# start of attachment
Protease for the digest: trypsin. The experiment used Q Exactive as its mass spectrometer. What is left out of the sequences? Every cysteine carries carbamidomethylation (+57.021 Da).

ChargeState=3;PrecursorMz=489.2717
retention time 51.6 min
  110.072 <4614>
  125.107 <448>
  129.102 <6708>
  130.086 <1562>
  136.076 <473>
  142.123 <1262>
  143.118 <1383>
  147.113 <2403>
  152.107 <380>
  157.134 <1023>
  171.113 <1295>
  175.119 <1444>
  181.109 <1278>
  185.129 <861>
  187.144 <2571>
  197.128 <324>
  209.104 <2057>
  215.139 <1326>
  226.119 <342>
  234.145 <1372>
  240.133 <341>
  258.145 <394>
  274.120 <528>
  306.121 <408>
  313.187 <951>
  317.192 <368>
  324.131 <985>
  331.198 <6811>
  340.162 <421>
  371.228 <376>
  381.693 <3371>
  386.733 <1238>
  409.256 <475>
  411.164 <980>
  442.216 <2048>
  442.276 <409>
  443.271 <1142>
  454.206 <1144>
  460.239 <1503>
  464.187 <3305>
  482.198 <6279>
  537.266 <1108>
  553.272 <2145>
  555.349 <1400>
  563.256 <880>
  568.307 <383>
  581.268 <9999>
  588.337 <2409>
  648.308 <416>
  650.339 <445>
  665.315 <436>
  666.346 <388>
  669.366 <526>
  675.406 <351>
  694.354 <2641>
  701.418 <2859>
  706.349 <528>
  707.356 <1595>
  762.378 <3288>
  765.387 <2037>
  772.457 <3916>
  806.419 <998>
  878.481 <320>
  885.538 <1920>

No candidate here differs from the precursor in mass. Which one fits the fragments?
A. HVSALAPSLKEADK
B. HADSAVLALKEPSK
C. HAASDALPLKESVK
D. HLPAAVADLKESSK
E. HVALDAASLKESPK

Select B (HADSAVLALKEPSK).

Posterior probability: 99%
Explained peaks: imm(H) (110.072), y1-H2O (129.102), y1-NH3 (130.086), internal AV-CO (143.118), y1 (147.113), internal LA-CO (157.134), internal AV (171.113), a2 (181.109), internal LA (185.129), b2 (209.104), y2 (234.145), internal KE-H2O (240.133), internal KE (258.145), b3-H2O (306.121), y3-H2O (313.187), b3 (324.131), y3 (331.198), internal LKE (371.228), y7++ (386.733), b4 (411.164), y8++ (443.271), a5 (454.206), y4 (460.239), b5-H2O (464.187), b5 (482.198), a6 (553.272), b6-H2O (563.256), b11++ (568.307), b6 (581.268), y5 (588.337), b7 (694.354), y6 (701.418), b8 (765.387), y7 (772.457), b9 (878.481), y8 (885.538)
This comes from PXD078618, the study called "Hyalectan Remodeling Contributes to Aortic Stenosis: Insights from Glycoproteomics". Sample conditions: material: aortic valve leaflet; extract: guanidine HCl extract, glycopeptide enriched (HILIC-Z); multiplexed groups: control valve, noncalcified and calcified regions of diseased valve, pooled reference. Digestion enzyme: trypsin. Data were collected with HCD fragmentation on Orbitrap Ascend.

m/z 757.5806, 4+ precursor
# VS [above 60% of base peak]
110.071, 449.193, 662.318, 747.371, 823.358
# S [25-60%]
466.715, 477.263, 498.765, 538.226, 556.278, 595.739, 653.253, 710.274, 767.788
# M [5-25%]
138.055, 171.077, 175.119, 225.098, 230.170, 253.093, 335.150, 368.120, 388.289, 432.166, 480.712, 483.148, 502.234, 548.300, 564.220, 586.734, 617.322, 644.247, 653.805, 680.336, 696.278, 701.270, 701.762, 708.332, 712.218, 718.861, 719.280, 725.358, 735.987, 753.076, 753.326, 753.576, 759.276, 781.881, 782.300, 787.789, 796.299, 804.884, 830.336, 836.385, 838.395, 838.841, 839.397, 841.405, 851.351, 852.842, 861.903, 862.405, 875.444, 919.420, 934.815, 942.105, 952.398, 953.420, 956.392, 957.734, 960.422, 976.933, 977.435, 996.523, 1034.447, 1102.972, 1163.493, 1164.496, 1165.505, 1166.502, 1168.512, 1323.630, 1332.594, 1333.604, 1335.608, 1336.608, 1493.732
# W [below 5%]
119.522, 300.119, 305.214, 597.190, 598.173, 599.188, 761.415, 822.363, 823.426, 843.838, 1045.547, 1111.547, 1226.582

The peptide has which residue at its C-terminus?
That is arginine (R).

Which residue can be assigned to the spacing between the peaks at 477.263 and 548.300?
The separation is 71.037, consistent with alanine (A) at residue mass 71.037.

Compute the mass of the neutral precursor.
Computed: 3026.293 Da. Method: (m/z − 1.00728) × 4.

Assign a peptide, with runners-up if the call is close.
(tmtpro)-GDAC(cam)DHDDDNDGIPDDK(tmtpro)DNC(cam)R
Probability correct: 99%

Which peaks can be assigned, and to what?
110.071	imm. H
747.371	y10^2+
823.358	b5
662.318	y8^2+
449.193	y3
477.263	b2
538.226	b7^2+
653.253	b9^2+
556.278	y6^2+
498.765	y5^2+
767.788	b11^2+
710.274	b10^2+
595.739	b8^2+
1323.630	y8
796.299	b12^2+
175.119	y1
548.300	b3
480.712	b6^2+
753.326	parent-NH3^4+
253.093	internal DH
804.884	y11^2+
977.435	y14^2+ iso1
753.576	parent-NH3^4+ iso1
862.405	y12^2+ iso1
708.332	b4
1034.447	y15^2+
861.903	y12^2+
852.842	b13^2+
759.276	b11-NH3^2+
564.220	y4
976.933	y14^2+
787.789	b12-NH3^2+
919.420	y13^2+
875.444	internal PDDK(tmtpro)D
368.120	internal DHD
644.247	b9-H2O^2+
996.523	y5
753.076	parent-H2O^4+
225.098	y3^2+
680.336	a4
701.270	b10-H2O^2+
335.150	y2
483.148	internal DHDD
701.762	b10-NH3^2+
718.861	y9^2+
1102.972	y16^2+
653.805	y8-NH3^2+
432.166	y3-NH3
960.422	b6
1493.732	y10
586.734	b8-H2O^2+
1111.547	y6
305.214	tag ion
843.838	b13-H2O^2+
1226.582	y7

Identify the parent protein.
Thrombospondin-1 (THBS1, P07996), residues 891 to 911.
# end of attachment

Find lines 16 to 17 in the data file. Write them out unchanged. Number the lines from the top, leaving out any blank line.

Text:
  181.109 <1278>
  185.129 <861>